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How Did Canada Wildfires 2023 Start And Why Is The Smoke Affecting The US?

the causes of the devastating 2023 Canadian wildfires and how the ensuing smoke is affecting the US. Stay informed with MandyNews.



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As we transition into summer, a deepening crisis looms in the northern hemisphere.

The Canadian wildfires of 2023 have not only wrought havoc domestically but their impacts are also being felt beyond the Canadian borders, particularly in the United States.

This is one of the most devastating wildfire seasons in Canada’s history and it inevitably raises questions: how did these fires start, and why is the smoke affecting the U.S.? MandyNews unravels these questions.

I can taste the air, Dr. Ken Strumpf said in a Facebook post from Syracuse, New York, which was enveloped in an amber pall.”

The Origins of the 2023 Canadian Wildfires

Canadian wildfires, much like the Australian bushfires and the wildfires in the Western U.S., can be ignited by various sources, including lightning strikes, human activities such as careless disposal of cigarettes, or even deliberate acts of arson. However, the ignition is just the first step; it’s the conditions that follow which dictate the severity and spread of these wildfires.

This year, the season began on drier-than-usual ground. Low soil moisture and sparse rainfall provided a fuel-rich environment for these fires, helping them gain momentum quickly. Additionally, high temperatures and gusty winds often fan these flames, turning minor fires into extensive wildfires.

The increasing frequency and intensity of these wildfires have also been linked to climate change, which contributes to drier and warmer conditions, setting the stage for more potent wildfire seasons.

Over 400 blazes are currently active, displacing approximately 20,000 people. With the overwhelming number of fires, Canadian officials have called for international aid. This situation is deemed as the worst wildfire season ever for Canada. Smoke from the fires has been drifting into the U.S. since last month, causing a significant impact on air quality and affecting millions of people.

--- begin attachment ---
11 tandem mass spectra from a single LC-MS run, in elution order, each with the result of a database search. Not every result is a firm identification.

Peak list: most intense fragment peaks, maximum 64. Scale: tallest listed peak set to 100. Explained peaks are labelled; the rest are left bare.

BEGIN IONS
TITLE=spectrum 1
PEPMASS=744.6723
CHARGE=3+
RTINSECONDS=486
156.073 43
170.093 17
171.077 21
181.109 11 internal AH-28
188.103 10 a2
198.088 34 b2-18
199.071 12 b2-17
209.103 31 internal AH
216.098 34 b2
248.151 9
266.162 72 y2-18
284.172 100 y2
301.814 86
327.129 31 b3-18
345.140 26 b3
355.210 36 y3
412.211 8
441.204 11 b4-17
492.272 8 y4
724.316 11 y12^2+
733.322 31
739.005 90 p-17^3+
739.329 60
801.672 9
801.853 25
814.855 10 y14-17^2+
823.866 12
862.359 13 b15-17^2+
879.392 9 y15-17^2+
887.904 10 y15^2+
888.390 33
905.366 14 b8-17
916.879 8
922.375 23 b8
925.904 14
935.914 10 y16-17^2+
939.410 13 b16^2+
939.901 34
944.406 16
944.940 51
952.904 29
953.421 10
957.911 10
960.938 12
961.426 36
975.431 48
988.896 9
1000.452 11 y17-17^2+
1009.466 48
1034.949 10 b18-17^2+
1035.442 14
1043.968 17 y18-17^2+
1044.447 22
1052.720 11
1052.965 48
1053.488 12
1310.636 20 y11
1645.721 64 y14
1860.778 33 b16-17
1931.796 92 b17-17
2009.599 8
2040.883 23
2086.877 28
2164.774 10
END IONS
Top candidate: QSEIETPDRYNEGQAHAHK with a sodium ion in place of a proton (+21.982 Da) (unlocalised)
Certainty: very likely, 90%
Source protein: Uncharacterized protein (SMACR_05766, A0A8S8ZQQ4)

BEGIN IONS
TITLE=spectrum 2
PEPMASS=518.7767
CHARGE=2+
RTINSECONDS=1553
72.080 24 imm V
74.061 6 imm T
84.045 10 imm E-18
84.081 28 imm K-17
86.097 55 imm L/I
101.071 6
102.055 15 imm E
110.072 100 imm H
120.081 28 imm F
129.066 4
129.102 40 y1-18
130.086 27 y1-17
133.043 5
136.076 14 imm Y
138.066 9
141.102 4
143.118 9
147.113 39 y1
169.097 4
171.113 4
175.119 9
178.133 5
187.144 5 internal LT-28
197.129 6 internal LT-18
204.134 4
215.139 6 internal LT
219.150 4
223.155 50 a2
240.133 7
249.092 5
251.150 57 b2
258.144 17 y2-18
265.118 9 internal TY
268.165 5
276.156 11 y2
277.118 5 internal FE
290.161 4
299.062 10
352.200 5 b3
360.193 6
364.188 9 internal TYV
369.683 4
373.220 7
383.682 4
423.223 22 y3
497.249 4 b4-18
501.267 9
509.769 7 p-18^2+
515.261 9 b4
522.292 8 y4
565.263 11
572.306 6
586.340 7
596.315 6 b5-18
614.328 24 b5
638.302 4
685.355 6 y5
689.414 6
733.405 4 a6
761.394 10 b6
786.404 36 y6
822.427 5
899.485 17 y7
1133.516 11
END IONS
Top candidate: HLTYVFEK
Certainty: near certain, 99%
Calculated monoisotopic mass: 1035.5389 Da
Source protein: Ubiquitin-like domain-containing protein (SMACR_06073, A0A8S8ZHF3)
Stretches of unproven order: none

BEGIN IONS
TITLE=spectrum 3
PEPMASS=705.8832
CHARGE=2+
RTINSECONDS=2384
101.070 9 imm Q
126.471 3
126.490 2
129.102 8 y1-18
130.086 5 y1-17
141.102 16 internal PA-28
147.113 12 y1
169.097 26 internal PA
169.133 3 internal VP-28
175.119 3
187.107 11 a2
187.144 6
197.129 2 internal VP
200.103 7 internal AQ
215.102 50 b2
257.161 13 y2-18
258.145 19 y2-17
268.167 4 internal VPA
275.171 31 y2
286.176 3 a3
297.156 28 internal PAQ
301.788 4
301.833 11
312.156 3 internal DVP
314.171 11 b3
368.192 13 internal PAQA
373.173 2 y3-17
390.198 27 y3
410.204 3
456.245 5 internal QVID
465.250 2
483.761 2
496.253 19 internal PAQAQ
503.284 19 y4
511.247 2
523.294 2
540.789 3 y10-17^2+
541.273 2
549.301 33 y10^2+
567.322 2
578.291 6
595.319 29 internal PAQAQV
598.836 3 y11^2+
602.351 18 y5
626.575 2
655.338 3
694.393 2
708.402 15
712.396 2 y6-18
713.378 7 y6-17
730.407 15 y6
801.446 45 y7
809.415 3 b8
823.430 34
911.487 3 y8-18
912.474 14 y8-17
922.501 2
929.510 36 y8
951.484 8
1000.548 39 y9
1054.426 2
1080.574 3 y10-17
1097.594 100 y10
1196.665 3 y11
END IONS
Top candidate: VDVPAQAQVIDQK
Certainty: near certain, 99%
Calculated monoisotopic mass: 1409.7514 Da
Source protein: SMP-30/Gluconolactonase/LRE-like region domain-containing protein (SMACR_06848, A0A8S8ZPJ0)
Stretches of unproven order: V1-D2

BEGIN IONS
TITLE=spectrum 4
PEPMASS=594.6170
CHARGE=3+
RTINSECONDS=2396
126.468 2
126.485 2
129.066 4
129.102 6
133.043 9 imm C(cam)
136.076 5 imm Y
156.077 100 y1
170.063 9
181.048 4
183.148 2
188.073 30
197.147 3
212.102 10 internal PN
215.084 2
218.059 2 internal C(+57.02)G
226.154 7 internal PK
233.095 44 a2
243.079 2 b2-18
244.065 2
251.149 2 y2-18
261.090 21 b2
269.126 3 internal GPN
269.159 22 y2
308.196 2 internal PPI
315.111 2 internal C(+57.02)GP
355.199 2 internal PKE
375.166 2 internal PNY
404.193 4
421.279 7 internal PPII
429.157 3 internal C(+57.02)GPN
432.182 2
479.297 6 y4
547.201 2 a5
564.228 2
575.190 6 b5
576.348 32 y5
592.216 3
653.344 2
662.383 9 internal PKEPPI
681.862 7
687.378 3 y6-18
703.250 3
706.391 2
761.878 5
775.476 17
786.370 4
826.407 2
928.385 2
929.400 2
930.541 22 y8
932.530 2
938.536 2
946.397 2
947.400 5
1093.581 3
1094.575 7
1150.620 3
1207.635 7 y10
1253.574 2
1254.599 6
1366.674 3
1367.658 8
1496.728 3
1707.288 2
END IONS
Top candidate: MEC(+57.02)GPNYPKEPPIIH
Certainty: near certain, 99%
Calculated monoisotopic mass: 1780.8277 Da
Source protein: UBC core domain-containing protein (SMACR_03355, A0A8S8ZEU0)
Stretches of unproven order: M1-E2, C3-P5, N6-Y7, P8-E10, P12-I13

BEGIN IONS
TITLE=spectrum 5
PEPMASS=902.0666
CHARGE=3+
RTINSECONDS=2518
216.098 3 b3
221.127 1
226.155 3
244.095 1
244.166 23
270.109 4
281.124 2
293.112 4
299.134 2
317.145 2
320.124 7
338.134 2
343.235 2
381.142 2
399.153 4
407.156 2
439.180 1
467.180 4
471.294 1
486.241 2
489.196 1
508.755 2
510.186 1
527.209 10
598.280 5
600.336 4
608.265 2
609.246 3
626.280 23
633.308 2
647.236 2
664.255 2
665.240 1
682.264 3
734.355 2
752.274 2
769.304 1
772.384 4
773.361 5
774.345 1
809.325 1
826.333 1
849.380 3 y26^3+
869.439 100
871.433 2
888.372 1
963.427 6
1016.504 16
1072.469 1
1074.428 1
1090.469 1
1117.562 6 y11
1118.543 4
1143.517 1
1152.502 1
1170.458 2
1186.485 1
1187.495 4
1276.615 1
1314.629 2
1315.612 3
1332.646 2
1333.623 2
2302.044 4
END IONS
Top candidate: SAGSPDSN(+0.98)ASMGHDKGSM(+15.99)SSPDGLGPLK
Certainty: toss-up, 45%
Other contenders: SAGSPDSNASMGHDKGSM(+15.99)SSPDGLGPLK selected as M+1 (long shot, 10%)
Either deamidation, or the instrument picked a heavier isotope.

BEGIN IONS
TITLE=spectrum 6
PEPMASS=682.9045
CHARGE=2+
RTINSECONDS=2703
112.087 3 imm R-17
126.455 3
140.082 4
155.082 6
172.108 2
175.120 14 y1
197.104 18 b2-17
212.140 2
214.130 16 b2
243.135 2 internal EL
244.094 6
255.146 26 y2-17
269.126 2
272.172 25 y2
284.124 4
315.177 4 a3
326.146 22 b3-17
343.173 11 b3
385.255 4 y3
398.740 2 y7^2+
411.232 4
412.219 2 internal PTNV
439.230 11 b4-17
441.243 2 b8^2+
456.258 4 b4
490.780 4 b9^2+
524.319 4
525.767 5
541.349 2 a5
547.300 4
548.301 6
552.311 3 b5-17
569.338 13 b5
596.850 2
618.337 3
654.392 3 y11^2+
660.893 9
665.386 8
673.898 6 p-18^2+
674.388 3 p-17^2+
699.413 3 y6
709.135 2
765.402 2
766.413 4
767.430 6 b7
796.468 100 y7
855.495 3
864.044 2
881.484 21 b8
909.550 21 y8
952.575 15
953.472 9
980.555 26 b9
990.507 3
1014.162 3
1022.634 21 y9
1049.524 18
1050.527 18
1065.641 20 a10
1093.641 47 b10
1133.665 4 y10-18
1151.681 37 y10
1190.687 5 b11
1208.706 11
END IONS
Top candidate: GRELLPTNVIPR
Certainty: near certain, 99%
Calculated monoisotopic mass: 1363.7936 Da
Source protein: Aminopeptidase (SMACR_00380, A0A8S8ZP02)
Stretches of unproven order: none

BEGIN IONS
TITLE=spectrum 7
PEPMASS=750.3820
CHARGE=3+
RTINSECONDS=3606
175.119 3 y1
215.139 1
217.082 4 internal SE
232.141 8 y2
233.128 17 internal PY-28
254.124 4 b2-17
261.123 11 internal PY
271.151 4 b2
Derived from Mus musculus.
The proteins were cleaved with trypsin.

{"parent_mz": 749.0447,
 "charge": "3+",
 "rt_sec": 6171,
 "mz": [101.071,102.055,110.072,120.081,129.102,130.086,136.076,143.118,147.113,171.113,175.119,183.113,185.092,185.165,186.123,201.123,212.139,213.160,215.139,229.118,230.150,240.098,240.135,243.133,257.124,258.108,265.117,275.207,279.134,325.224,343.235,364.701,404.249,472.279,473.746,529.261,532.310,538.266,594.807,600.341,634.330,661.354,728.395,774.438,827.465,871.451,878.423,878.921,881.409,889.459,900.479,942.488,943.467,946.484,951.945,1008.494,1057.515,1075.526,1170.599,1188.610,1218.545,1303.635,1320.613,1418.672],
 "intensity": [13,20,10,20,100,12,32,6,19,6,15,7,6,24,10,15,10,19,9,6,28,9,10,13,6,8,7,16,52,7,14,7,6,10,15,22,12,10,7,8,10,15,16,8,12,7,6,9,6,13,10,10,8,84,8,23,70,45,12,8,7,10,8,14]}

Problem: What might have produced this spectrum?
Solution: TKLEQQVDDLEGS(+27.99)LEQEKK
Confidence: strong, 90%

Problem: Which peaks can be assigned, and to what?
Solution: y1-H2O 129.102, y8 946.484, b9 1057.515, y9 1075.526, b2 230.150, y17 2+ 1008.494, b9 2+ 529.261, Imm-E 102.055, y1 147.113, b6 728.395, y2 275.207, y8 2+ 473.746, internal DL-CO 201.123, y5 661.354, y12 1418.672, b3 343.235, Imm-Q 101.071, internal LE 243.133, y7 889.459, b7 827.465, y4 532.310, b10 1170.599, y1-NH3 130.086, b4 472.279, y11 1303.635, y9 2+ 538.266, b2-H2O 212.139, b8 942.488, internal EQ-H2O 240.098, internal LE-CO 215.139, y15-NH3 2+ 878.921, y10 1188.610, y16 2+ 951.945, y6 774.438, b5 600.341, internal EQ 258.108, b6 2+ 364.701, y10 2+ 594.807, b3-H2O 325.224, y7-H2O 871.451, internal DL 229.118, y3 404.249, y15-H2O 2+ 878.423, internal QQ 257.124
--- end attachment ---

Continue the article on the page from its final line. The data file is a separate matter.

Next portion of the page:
Quebec: The Heart of the Crisis

The situation intensified with a recent surge of fires in Quebec, where over 100 fires are considered out of control. The typically available reinforcements from other provinces have been strained by fires in Nova Scotia and elsewhere. Foreign aid has begun to arrive, but firefighting resources remain thin on the ground.

Smoke Crosses Borders: Impact on the United States

As Canadians grapple with this national disaster, the effects are rippling across the border. The U.S. is experiencing hazardous levels of pollution due to the smoke. Major cities, including New York, are shrouded in a thick haze, which has disrupted flight schedules and urged people to seek protection.

The current weather pattern in the U.S. is essentially funneling in the smoke, leading to a hazardous air quality situation. Forecasts anticipate some relief with rain in the Northeast and Mid-Atlantic over the weekend or early next week.

Living with Smoky Skies

As U.S. National Weather Service meteorologist Zach Taylor notes:

More thorough relief will come from containing or extinguishing the fires.

However, the current scenario calls for ‘long haul’ preparation for both Canada and the U.S.

Smoke from the wildfires poses a substantial health risk, especially to those with pre-existing conditions such as asthma. Schools in multiple states have canceled outdoor activities, shifting recess and lunchtime inside. Even political demonstrations and sporting events have been affected.

Despite the hardships, the spirit of resilience is evident. The people affected express their concern for Canadians battling the fires. As we move forward, it becomes even more crucial to address the underlying causes of such extreme weather events and work toward more sustainable futures

Stay tuned to MandyNews for the latest updates on the Canadian wildfires and their impact on the U.S. and other regions.

AP Photo / Julie Jacobson

Pedestrians pass the One World Trade Center amidst a smokey haze from wildfires in Canada, Wednesday, June 7, 2023, in New York.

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